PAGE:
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Review: Boy, Snow, Bird by Helen Oyeyemi

boy snow birdBoy Novak is the daughter of an abusive rat catcher, a man she longs to escape. One day, finally, she goes; she gets on a bus and finds herself somewhere new. In her new home, Boy meets a few friends and Arturo Whitman, father of a beautiful little girl called Snow. Boy and Arturo marry and only when Boy gives birth to her own daughter, Bird, does she discover that Arturo’s family has a secret – one that has a great deal of resonance in 1950’s America.

This book is somewhat obviously modeled on Snow White, but twists and turns that fairy tale to become almost entirely different, with the evil stepmother actively trying her best not to be an evil stepmother. It struck me as a novel primarily about how people appear and how a little change can make a lot of difference. There are several characters in this book whose appearances don’t match the way their “true” selves would be perceived in society, which is both good and bad for them. It’s about prejudice and how we apply it based on something so shallow which actually resonates a lot with current events. And that’s all I’ll say about that, to avoid overtly spoiling a crucial plot point.

Though it’s a twisty book with a lot of surprises and a mystical feel, I actually didn’t enjoy Boy, Snow, Bird very much. I often struggle with books where I don’t connect to or empathise with any of the characters and this was the case here. The three title women are the only characters who are fleshed out to any degree, with the rat catcher, Arturo, Boy’s first love, and Arturo’s family mostly glossed over. The letters between Bird and Snow towards the second half of the book were easily my favorite part; two sisters getting to know each other again, understanding how they are alike and how they are different. But overall I just found myself feeling sort of underwhelmed. I felt like I’d seen a lot of other bloggers heap praise on Oyeyemi’s works and I just felt cold towards this, never really involved or that interested in what was happening to the characters or why. It’s been a few days since I finished it and I already feel like it’s left my consciousness, rather than causing me to dwell on some of the powerful messages it contained.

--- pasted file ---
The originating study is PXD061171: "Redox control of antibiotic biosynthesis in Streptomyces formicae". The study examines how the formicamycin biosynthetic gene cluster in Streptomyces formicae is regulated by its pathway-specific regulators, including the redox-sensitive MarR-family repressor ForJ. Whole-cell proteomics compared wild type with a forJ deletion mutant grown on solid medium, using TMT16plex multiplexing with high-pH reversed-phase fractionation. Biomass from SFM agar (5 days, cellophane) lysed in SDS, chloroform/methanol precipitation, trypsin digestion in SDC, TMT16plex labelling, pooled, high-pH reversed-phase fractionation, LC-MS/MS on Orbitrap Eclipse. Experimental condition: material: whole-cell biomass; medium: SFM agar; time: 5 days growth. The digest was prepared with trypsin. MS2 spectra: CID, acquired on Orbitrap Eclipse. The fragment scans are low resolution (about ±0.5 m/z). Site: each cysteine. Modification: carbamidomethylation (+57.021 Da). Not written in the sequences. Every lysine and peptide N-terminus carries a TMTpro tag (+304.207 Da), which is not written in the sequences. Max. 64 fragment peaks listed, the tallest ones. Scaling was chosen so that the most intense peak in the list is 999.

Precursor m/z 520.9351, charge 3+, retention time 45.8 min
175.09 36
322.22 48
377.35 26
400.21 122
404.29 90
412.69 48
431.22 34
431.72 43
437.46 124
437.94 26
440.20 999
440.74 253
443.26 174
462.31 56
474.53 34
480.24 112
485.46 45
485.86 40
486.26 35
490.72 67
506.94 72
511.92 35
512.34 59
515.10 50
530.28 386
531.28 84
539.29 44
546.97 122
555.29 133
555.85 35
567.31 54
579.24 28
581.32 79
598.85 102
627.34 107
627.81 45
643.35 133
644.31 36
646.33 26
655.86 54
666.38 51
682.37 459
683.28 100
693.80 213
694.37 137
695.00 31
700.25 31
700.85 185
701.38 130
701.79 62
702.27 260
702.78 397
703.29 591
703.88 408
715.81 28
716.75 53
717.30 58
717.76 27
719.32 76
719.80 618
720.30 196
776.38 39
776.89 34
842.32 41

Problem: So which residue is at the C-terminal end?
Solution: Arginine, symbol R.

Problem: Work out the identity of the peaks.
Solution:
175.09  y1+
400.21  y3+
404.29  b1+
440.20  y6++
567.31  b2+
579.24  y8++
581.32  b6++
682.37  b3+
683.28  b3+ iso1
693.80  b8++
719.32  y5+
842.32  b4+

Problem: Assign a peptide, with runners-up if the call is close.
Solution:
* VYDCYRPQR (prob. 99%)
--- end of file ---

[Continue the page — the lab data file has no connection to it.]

I’d be very interested to know if any of you would recommend any other Oyeyemi works to try, but in the meantime I probably wouldn’t recommend this one.

All external book links are affiliate links. I received this book for free for review.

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